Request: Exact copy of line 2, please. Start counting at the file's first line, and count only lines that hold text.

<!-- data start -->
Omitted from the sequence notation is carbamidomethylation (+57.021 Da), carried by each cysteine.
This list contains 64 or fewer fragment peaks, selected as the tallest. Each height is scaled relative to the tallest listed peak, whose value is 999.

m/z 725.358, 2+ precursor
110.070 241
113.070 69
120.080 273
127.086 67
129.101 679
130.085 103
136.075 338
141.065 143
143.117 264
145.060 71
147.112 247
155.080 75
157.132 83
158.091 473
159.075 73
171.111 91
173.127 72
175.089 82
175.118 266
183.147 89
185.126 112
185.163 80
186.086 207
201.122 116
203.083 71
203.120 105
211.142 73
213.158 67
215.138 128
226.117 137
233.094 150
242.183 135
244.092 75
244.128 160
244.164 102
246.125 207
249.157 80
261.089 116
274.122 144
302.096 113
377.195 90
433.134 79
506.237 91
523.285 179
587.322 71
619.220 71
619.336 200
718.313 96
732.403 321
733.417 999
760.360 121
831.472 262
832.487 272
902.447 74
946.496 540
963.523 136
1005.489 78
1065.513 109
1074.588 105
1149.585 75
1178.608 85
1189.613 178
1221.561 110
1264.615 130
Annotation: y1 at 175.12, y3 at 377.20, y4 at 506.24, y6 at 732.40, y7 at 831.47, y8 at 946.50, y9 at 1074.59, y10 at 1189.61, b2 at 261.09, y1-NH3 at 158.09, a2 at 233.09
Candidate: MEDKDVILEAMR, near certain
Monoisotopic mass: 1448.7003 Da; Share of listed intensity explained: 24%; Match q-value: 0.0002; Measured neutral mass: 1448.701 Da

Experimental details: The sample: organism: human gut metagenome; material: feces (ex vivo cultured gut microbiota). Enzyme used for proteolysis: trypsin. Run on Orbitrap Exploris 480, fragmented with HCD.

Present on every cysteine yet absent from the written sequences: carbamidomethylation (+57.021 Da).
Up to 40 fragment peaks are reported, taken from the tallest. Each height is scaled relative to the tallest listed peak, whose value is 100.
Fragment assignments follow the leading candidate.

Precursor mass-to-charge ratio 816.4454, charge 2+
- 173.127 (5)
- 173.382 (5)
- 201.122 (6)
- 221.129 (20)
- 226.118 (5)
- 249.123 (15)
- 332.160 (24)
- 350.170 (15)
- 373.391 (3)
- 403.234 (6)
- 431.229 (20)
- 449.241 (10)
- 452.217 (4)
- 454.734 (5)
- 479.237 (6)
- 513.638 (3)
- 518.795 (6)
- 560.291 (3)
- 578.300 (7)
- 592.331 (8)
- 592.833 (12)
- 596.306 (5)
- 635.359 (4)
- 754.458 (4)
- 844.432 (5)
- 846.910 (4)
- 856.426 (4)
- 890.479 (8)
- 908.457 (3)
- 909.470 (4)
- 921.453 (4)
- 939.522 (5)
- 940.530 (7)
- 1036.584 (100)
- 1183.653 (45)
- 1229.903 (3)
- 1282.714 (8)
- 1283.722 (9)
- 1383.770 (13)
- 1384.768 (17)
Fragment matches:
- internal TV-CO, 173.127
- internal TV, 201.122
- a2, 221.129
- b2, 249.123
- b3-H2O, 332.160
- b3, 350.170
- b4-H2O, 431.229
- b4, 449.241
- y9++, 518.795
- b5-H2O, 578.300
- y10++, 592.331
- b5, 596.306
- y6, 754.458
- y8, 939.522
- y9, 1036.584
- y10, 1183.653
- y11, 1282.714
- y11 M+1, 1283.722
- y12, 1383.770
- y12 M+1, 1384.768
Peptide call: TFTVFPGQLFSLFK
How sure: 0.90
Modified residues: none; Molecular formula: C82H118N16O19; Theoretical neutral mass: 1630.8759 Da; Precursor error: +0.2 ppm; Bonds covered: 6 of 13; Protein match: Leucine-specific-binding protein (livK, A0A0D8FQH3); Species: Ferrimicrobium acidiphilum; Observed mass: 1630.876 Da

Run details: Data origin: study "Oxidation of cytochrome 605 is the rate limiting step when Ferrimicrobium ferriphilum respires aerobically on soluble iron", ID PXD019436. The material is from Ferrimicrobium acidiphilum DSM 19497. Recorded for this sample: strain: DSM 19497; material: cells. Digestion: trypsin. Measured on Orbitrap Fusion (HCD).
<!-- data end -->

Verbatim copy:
This list contains 64 or fewer fragment peaks, selected as the tallest. Each height is scaled relative to the tallest listed peak, whose value is 999.